Hoarseness in children

Paediatric Otolaryngology

Does your child have hoarseness at the moment?

We would like to help you understand more about "Hoarseness in Children". And if you want to bring your child to see an ENT specialist to double check the symptoms, let us know.

Professor Havas is one of the few specialists who has post-fellowship training in Paediatrics, leading university affiliations and public hospital appointments. Please Give us a call or use the booking form to arrange the appointment!

Hoarseness in children is rarely due to anatomical problems. In the vast majority of cases, it is due to excessive shouting or straining, that is to say, how the voice box and vocal cords are used as oppose to any anatomical abnormalities.

Hoarseness in Children

First line diagnosis involves perceptual analysis and observation of the pattern of voice use.

The larynx of children is difficult to examine, as it requires a cooperative child who is confident enough to allow a relatively painless but invasive procedure to be undertaken. The optimal way to assess the larynx is to perform flexible endoscopy, in the awake child, under local anaesthetic. This involves spraying a small amount of local anaesthetic into the nostril, and after it has had time to work, introducing a small flexible endoscope either with a camera attached so the child and parents can see what’s happening, or naked eye, to observe structures at the back of the nose, back of the tongue, epiglottis, and voice box, both at rest, during quiet breathing, and during talking and singing.

Most children over the age of five, after appropriate explanation, can tolerate this procedure, but under the age of five, it is sometimes difficult.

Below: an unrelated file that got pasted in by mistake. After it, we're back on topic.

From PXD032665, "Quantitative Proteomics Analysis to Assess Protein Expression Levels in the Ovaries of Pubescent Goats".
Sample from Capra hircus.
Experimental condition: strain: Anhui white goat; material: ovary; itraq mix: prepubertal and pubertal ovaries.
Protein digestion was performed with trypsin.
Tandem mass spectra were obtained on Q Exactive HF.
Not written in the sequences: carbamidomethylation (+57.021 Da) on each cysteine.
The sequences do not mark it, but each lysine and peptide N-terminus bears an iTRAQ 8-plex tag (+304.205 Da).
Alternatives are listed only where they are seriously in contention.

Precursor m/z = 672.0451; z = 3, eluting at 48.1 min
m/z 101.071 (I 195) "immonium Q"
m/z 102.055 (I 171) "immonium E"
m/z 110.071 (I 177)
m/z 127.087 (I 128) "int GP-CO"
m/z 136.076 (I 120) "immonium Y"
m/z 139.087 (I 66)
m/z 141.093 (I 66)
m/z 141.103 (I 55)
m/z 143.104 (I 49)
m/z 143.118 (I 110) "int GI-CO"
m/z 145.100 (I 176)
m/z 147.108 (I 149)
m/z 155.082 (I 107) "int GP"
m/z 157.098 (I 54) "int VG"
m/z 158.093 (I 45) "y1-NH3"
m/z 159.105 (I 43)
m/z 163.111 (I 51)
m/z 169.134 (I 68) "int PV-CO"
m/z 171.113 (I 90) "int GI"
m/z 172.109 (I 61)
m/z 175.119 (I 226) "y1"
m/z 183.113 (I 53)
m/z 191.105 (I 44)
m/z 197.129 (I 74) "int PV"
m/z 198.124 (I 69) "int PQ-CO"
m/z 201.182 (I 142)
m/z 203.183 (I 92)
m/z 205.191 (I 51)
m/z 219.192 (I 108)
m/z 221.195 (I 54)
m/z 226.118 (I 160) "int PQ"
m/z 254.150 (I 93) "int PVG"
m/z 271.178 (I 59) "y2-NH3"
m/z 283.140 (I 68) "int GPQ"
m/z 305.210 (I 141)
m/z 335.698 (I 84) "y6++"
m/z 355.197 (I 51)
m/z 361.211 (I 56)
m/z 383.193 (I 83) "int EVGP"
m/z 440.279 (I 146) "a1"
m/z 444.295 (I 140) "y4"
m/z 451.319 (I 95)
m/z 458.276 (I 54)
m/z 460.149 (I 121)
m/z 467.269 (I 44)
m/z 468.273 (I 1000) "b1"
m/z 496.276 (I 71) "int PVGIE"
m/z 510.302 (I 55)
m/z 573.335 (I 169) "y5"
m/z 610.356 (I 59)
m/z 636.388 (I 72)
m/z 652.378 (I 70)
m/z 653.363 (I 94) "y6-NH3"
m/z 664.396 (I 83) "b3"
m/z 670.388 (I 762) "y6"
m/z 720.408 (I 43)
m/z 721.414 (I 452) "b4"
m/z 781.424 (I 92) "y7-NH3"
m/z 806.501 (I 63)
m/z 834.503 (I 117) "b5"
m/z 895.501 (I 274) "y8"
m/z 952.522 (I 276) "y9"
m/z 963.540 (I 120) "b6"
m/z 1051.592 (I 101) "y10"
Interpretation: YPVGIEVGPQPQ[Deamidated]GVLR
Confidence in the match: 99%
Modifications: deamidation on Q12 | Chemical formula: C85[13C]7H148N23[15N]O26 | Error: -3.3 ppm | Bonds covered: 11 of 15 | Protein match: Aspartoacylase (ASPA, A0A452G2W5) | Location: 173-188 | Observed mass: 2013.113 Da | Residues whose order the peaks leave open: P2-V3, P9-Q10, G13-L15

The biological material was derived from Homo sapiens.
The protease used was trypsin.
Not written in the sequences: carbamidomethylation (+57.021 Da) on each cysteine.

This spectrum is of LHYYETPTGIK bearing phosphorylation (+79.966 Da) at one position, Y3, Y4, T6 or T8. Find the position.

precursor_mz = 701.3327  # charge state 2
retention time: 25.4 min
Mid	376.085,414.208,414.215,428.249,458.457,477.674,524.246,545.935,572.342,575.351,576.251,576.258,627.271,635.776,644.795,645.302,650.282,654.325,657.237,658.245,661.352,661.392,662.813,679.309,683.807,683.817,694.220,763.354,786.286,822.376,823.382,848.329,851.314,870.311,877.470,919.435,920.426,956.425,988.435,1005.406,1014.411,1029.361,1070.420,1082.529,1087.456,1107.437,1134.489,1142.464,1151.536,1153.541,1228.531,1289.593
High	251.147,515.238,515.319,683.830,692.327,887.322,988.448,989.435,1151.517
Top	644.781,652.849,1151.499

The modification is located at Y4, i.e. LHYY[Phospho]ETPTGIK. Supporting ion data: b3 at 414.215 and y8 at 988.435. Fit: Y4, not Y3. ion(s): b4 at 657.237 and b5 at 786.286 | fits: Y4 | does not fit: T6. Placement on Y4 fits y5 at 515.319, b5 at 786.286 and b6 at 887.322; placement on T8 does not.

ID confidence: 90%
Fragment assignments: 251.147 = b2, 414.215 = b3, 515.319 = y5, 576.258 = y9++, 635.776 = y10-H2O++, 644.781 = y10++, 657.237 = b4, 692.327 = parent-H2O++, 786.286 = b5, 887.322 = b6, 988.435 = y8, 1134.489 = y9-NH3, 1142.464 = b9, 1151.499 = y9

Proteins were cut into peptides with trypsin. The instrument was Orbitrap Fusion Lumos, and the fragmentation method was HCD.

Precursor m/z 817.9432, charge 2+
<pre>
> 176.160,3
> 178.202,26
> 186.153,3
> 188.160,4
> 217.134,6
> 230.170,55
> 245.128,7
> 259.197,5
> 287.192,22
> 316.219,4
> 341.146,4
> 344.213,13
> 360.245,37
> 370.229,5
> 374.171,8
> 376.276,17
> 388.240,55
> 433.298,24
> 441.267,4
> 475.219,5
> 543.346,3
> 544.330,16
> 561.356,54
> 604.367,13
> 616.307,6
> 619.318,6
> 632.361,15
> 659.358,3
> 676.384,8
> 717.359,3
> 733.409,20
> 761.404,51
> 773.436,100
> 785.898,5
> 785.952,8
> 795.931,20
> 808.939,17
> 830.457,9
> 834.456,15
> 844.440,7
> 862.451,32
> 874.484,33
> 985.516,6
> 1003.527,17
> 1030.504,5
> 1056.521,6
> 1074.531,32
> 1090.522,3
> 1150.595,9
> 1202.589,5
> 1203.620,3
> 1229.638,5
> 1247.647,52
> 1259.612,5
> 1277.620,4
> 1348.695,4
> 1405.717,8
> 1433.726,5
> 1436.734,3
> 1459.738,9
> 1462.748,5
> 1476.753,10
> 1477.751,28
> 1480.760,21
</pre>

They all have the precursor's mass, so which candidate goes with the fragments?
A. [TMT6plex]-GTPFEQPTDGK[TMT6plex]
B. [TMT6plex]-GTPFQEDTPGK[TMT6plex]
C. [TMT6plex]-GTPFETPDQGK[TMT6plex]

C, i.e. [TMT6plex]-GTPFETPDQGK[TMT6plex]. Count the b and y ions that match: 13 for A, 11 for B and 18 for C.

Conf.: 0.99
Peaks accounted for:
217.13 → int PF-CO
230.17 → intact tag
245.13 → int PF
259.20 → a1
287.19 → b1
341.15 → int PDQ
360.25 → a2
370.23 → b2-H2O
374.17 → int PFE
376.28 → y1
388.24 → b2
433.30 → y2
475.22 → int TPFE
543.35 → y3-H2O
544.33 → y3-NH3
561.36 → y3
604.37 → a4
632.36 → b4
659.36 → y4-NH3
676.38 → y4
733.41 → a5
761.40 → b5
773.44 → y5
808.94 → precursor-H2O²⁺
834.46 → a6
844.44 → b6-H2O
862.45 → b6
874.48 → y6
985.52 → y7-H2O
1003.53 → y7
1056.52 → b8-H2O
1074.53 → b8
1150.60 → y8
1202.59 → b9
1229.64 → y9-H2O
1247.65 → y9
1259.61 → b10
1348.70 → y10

The most common cause of hoarseness in children is the presence of vocal nodules. Vocal nodules are like callouses on the vocal folds due to excessive shouting or screaming. They are appropriately treated by reassurance and alteration of vocal habit. If the child alters their pattern of speaking and shouting, the callouses go away. The reverse of this, that even if the callouses are removed (as used to be the case hitherto) unless the pattern of vocal usage is significantly altered they will recur.

Vocal nodules are never dangerous. They never grow and obstruct the airway. They never turn into anything nasty.

If any doubt exists about the presence of a congenital, structural, or infective lesion (such as warts or papilloma in the voice box), formal examination under general anaesthesia is appropriately undertaken. Please contact Havas ENT Clinics on (02) 9387 7360. One of our friendly clinic assistants will be able to make you an appointment with Professor Havas.